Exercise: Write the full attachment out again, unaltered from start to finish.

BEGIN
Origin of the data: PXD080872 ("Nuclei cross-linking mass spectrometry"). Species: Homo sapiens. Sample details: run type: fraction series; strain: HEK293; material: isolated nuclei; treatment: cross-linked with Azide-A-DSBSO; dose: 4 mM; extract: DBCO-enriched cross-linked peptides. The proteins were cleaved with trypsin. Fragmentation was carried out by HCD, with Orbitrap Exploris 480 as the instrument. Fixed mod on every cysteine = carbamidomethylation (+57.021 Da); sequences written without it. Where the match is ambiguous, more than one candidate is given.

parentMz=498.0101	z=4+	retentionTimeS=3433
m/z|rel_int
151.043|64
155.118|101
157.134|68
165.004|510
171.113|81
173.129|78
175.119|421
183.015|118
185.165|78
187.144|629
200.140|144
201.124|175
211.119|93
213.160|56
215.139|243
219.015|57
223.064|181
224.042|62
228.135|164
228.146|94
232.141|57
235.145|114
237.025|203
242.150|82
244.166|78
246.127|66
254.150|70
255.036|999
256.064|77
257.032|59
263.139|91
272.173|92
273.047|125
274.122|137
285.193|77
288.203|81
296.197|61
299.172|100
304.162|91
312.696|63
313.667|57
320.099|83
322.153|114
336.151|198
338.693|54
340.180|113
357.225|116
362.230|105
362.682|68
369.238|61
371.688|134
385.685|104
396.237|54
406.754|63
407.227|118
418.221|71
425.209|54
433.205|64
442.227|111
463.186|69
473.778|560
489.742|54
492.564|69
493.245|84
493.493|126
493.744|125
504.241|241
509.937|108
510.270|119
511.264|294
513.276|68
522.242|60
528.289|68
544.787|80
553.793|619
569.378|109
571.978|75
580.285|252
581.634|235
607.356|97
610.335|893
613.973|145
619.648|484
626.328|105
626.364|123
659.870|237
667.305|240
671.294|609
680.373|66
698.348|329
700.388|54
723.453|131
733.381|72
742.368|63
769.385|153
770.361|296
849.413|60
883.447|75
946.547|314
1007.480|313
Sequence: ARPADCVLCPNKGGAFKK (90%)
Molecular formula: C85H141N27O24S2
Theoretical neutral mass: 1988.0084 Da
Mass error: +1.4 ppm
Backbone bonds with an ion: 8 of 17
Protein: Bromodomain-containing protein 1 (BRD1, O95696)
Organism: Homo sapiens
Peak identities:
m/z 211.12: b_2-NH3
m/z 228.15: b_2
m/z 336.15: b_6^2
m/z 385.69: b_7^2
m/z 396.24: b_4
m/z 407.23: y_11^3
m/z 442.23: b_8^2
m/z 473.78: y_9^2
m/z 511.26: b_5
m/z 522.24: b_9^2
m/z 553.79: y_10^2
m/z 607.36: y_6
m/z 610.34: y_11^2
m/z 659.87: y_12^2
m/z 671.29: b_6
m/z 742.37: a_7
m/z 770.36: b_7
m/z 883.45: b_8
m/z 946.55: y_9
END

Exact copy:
Origin of the data: PXD080872 ("Nuclei cross-linking mass spectrometry"). Species: Homo sapiens. Sample details: run type: fraction series; strain: HEK293; material: isolated nuclei; treatment: cross-linked with Azide-A-DSBSO; dose: 4 mM; extract: DBCO-enriched cross-linked peptides. The proteins were cleaved with trypsin. Fragmentation was carried out by HCD, with Orbitrap Exploris 480 as the instrument. Fixed mod on every cysteine = carbamidomethylation (+57.021 Da); sequences written without it. Where the match is ambiguous, more than one candidate is given.

parentMz=498.0101	z=4+	retentionTimeS=3433
m/z|rel_int
151.043|64
155.118|101
157.134|68
165.004|510
171.113|81
173.129|78
175.119|421
183.015|118
185.165|78
187.144|629
200.140|144
201.124|175
211.119|93
213.160|56
215.139|243
219.015|57
223.064|181
224.042|62
228.135|164
228.146|94
232.141|57
235.145|114
237.025|203
242.150|82
244.166|78
246.127|66
254.150|70
255.036|999
256.064|77
257.032|59
263.139|91
272.173|92
273.047|125
274.122|137
285.193|77
288.203|81
296.197|61
299.172|100
304.162|91
312.696|63
313.667|57
320.099|83
322.153|114
336.151|198
338.693|54
340.180|113
357.225|116
362.230|105
362.682|68
369.238|61
371.688|134
385.685|104
396.237|54
406.754|63
407.227|118
418.221|71
425.209|54
433.205|64
442.227|111
463.186|69
473.778|560
489.742|54
492.564|69
493.245|84
493.493|126
493.744|125
504.241|241
509.937|108
510.270|119
511.264|294
513.276|68
522.242|60
528.289|68
544.787|80
553.793|619
569.378|109
571.978|75
580.285|252
581.634|235
607.356|97
610.335|893
613.973|145
619.648|484
626.328|105
626.364|123
659.870|237
667.305|240
671.294|609
680.373|66
698.348|329
700.388|54
723.453|131
733.381|72
742.368|63
769.385|153
770.361|296
849.413|60
883.447|75
946.547|314
1007.480|313
Sequence: ARPADCVLCPNKGGAFKK (90%)
Molecular formula: C85H141N27O24S2
Theoretical neutral mass: 1988.0084 Da
Mass error: +1.4 ppm
Backbone bonds with an ion: 8 of 17
Protein: Bromodomain-containing protein 1 (BRD1, O95696)
Organism: Homo sapiens
Peak identities:
m/z 211.12: b_2-NH3
m/z 228.15: b_2
m/z 336.15: b_6^2
m/z 385.69: b_7^2
m/z 396.24: b_4
m/z 407.23: y_11^3
m/z 442.23: b_8^2
m/z 473.78: y_9^2
m/z 511.26: b_5
m/z 522.24: b_9^2
m/z 553.79: y_10^2
m/z 607.36: y_6
m/z 610.34: y_11^2
m/z 659.87: y_12^2
m/z 671.29: b_6
m/z 742.37: a_7
m/z 770.36: b_7
m/z 883.45: b_8
m/z 946.55: y_9